Jeremy Corbyn has told the BBC that if he is prime minister the UK government would take a neutral position in any border poll campaign.
He said he was not asking for or advocating a border poll, but would ensure the Good Friday Agreement is implemented “to the letter”.
Mr Corbyn is on his first trip to NI since becoming Labour leader.
He also used his speech at Queen’s University in Belfast to argue that Brexit must not lead to a hard border.
The leader of the opposition told his audience he was not asking for a border poll, but in an interview with the BBC he was asked how a Corbyn government would handle such a campaign if it happened on his watch.
“It’s within the terms of the Good Friday Agreement that such a poll could be held if there was a willingness to do so, at that point you don’t stand in its way, but it is within the terms of the Good Friday Agreement and I think the UK government should be neutral in that respect,” he replied.
David Cameron’s Conservative government campaigned for Scotland to remain in the UK ahead of the Scottish independence referendum in 2014, but Mr Corbyn said he would not take that approach.
“I think there has to be a decision within terms of the Good Friday Agreement, we’re dealing with conjectures here, we’re quite a long way off from any of this.
“We would be ensuring the Good Friday Agreement is carried out to the letter.”
Much of his speech at Queen’s University focused on Brexit, arguing that it must not be allowed to damage the fragile political settlement in Northern Ireland.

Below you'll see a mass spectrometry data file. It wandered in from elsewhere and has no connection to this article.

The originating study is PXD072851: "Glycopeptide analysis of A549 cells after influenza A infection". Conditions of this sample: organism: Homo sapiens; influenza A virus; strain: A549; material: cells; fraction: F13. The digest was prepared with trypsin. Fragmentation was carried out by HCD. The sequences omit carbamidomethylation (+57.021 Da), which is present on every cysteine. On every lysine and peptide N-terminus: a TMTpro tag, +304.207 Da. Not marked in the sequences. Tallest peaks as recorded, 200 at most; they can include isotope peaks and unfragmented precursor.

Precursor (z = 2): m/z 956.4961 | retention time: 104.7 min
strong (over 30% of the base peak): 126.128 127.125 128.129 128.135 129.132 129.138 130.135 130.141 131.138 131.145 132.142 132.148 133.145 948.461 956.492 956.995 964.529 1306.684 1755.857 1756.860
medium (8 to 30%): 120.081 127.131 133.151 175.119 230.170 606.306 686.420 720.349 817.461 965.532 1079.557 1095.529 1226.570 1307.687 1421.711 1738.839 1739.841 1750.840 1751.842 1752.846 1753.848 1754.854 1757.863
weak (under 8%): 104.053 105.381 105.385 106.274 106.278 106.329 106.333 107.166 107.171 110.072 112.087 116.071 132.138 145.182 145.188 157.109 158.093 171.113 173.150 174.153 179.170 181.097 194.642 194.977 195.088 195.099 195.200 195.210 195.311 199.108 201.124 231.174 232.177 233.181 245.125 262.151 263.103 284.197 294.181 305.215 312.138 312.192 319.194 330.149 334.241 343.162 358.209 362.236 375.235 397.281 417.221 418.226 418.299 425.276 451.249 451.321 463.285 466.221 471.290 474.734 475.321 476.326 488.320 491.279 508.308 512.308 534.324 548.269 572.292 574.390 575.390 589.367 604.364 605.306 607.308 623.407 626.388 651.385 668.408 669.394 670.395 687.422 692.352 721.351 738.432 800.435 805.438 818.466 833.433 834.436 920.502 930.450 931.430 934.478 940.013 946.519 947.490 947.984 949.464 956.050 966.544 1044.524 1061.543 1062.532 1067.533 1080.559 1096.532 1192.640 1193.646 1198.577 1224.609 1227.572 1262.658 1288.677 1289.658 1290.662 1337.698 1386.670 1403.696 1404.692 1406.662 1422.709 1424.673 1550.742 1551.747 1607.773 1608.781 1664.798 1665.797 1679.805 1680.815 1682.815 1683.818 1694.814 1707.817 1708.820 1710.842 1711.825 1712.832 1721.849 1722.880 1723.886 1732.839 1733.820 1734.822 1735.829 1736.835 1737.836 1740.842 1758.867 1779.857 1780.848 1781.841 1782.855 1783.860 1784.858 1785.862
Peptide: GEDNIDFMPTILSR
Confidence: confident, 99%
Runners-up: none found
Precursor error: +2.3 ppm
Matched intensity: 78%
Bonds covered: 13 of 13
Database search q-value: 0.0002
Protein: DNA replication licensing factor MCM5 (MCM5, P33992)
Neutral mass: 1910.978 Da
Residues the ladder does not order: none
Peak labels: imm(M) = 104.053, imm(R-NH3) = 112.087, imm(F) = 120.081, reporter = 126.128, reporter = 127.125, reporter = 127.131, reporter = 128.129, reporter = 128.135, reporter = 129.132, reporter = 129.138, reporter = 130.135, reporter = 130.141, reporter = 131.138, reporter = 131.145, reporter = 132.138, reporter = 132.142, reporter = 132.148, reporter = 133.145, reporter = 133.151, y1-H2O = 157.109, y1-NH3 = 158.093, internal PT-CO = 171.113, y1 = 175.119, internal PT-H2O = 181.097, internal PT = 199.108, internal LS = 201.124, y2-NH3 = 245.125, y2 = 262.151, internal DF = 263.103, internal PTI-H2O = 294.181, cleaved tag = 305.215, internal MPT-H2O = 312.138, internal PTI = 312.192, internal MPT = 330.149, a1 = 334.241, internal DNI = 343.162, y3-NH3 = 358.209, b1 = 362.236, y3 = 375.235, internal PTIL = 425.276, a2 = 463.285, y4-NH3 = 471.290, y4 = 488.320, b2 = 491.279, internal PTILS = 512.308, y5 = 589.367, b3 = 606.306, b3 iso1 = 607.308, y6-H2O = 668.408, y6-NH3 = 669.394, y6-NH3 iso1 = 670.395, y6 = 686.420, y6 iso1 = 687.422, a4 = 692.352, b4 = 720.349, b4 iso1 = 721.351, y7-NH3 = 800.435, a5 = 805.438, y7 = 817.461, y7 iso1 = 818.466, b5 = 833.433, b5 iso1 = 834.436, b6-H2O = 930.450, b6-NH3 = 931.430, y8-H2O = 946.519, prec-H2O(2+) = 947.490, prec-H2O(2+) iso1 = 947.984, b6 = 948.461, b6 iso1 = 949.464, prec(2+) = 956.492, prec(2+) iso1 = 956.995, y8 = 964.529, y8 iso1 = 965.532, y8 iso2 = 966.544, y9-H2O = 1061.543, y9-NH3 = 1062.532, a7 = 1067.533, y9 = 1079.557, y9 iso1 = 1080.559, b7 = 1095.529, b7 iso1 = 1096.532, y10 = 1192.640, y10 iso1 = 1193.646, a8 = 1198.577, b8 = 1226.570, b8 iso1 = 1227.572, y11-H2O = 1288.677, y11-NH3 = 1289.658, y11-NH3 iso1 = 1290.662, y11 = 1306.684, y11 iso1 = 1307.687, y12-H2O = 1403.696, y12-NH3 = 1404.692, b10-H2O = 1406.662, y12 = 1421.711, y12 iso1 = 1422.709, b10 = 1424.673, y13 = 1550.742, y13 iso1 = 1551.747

He also said there should not be a border in the Irish Sea.
“Let me be clear, Labour will not support any Brexit deal that includes the return of a hard border to this island,” Mr Corbyn said.
“We are also clear there must be no effective border created in the Irish Sea either.
“That is why Labour has put forward a plan that would go a long way to solving this issue, a plan for which I believe there is a majority in Westminster.”
‘Symbol of peace’
The UK and EU have agreed that there will be no hard border, but are at odds on how to achieve that.
A major sticking point is what arrangement will be put in place if the border cannot be solved in an overall deal.
The two sides accept the need for a ‘backstop’, but differ on how it should work.
Mr Corbyn suggested that Labour’s proposal for a new comprehensive EU-UK customs union has the potential to prevent communities in Northern Ireland being divided.
The Labour leader also argued that maintaining an open border is not just about avoiding paperwork or tariffs. It also has symbolic significance, he said.
“An open border is a symbol of peace, two communities living and working together after years of conflict, communities who no longer feel that their traditions are under threat,” Mr Corbyn said.
Mr Corbyn also said a solution must be found to end the deadlock at Stormont.
Northern Ireland has been without a government since January 2017, when power-sharing between the Democratic Unionist Party (DUP) and Sinn Féin collapsed.
He called for the British Irish Intergovernmental Conference (BIIC) to be revived in order to help make progress.
“The British and Irish governments met many times during the last impasse – it seems to me a sensible way forward,” he told the BBC.
“We must step up to find a creative solution in the spirit of the Good Friday Agreement that avoids a return to direct Westminster rule,” Mr Corbyn commented.
Convening the BIIC is favoured by nationalists, but opposed by the DUP and the Ulster Unionist Party (UUP) who regard it as a “talking shop”.
During Mr Corbyn’s two-day visit to Northern Ireland, he will also meet business leaders in Belfast and Londonderry to discuss their concerns around Brexit.